In September 2011 in Addis Ababa, Ethiopia, the United Nations Economic Commission for Africa (UNECA) and International IDEA jointly organized a conference on how to best address the role of customary governance structures in a variety of current and potential future democracy-building contexts.
The conference brought together 70 experts from around the world, to develop a comparative analysis of the role and functioning of customary governance structures, promoting better informed and more effective democracy-building efforts.
In many contexts, ‘formal’ and ‘informal’ governance structures cannot easily be separated. Participants at the conference recognized the need to develop an approach to democracy building that seeks to match and combine these seemingly parallel systems of governance while formulating effective ways of dealing with instances where they diverge.
In addition, the importance of ‘customizing the democratic’—and at the same time ‘democratizing the customary’—is essential if democracy is to be considered truly legitimate by the world’s populations. A key conclusion of the discussions was recognizing and paying attention to contextual specificity, whether regional, national or local.
Acronyms and abbreviations
Conference Introduction and Opening Remarks
Kojo Busia, Peter deSouza and Mark Salter
Session 1: African Perspectives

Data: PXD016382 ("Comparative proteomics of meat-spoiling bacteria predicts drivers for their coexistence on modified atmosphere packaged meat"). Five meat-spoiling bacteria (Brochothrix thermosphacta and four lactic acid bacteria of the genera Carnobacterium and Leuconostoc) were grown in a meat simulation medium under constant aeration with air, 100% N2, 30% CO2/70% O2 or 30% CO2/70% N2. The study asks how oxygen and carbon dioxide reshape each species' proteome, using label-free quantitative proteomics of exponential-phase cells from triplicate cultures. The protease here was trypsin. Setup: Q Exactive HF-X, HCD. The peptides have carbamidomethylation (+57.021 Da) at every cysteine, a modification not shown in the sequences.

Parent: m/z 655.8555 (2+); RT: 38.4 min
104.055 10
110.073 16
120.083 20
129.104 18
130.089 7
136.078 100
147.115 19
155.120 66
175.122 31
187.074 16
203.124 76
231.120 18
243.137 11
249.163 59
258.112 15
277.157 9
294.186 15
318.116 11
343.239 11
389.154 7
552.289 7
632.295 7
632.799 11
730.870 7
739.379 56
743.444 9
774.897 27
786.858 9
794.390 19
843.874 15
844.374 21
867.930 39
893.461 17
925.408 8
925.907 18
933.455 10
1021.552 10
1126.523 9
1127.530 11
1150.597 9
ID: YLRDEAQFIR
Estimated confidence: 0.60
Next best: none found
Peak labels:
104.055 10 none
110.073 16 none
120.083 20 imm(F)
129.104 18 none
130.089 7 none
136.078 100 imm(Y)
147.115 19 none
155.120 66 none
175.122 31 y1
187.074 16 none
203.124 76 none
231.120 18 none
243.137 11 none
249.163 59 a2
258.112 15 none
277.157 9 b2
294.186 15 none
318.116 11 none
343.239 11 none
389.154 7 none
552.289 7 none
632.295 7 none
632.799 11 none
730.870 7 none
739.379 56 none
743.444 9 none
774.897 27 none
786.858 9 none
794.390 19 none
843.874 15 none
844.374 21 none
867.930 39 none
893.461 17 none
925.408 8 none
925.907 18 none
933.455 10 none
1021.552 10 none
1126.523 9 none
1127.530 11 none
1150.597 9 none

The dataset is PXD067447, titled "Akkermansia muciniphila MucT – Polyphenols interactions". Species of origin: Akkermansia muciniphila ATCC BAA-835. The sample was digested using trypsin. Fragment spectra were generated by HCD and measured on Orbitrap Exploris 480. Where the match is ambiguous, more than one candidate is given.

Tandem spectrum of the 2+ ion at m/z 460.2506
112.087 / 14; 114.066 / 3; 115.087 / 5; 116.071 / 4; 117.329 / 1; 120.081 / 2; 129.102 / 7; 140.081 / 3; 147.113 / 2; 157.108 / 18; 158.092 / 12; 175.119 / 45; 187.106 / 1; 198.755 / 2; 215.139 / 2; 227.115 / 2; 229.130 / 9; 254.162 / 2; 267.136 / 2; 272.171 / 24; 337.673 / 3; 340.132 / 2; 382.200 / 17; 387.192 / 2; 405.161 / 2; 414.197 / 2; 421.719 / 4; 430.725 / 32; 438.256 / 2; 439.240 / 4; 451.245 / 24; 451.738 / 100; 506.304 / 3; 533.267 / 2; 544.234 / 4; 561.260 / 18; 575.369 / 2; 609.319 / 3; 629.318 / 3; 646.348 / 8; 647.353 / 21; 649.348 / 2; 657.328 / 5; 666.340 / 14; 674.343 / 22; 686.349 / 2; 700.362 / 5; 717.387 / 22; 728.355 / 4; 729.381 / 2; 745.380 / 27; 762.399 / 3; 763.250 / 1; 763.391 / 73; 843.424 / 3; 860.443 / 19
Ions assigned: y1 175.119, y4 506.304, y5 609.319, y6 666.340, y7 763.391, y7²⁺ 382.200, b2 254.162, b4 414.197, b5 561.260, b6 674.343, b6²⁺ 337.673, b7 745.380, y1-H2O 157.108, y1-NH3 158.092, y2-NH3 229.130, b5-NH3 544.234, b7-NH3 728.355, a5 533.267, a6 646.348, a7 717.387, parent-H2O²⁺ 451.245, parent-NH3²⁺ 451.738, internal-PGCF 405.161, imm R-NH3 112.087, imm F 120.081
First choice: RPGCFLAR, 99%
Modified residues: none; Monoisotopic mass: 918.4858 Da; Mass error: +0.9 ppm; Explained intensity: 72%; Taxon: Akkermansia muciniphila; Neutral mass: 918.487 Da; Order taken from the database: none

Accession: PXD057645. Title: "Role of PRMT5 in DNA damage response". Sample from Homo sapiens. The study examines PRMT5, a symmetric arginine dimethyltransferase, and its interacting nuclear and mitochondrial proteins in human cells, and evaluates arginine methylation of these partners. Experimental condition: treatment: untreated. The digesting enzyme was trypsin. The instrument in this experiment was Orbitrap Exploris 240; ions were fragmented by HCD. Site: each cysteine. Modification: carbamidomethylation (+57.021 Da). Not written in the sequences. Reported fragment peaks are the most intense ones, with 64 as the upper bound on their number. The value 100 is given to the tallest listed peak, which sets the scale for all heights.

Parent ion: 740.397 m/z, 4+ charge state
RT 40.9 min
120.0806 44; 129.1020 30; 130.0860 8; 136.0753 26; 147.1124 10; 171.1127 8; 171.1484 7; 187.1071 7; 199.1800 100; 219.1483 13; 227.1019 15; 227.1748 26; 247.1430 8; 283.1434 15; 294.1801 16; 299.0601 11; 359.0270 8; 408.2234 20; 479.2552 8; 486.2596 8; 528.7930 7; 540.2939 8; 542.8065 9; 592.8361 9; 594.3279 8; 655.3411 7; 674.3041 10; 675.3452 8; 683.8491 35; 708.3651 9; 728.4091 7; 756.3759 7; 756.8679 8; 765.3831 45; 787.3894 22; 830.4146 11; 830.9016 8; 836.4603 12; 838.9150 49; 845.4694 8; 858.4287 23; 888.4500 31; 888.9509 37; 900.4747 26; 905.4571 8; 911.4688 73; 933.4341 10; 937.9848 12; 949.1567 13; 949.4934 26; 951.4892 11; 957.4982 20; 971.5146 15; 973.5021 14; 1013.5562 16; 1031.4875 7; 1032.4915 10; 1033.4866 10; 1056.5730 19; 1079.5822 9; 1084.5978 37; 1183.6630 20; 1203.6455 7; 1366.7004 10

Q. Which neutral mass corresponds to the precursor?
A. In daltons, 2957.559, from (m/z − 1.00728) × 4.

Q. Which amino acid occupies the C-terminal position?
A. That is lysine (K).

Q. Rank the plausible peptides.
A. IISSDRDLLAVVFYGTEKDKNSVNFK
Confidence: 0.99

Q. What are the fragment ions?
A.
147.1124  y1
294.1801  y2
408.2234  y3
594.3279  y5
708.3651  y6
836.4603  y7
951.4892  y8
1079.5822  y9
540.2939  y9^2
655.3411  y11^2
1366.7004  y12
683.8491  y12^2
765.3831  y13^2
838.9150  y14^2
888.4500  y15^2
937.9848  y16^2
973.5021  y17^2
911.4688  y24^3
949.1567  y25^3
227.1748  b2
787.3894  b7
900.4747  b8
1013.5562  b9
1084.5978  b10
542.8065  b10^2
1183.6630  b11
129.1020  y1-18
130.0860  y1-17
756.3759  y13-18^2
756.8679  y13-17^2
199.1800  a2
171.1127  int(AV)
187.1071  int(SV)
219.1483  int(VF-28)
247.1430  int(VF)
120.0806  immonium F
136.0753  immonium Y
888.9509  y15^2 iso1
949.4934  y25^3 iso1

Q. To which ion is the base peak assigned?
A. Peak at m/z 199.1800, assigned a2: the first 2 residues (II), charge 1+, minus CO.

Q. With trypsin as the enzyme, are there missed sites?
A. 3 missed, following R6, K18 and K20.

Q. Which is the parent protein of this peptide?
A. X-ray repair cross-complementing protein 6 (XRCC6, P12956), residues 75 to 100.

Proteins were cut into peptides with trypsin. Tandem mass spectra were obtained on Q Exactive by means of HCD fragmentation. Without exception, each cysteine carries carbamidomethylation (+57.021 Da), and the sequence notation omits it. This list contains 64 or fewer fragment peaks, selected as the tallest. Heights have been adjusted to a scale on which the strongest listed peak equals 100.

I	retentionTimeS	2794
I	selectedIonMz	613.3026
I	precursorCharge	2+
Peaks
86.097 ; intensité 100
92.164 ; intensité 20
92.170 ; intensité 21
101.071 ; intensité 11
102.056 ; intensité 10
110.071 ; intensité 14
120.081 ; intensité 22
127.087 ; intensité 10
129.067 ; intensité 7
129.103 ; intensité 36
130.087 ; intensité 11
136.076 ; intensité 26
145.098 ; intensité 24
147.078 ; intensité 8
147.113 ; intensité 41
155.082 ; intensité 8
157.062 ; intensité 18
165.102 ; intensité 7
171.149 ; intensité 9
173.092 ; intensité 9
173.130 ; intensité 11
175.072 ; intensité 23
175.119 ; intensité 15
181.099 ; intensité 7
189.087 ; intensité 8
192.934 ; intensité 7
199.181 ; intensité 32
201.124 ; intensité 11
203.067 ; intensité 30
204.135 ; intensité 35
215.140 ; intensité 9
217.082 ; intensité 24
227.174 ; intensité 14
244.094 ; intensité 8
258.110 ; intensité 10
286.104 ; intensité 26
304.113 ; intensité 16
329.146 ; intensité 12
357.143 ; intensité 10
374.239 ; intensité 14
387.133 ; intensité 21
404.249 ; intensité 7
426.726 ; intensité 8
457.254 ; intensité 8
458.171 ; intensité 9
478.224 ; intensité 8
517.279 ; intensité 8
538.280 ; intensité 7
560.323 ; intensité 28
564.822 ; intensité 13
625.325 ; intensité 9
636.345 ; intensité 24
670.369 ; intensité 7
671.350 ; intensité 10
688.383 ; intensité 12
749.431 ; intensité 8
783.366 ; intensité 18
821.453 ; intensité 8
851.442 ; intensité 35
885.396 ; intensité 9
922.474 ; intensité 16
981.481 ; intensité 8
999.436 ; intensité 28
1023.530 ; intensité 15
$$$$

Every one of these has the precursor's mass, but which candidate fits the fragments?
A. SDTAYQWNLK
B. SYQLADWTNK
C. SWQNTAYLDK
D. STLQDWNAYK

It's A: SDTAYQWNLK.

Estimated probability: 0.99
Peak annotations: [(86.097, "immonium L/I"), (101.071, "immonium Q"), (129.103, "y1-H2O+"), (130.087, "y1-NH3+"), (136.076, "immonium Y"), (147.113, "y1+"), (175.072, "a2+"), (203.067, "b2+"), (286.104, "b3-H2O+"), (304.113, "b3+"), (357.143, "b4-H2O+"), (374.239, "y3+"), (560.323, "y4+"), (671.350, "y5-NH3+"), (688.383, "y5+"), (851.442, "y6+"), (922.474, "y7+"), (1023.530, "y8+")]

Why Democracy Building in Africa Might Require Reconciling Modern and Traditional Institutions of Governance
The Roots of Resilience: Exploring Popular Support for African Traditional Authorities
Session 2: Rooting Governance in African Realities
Rooting Governance in African Realities: Are Customary Institutions the Answer?
Session 3: The Role of Traditional Governance Institutions in Promoting Democracy and Managing Internal Conflict: The Case of Botswana
Customary Governance and Democracy Building: The Case of Botswana
Session 4: The Role of Customary and Elected Authorities in Local Service Delivery: An Indian Case Study
The Role of Customary and Elected Authorities in Local Service Delivery: The Case of Karnataka State, India
Session 5: Customary Governance and Democracy Building: Perspectives from the Andean Region
Latin America: New Political Actors, New Democracy and New States: The Role of Indigenous Peoples in the Refounding of the State
Guillermo Padilla Rubiano
Constitutional Recognition of Indigenous Customary Law in Latin America: From Multiculturalism to Plurinational States—Trends and Challenges
Raquel Yrigoyen Fajardo
Session 6: Customary Governance and Democracy Building: An Overview from the Arab World
Democracy Between Political Power and Customary Governance in the Arab Region
Session 7: Lessons Learned for the International Community
Concluding Session: Key Issues Identified and Critical Areas Requiring Further Investigation
Annex 1: Conference agenda
Annex 2: List of participants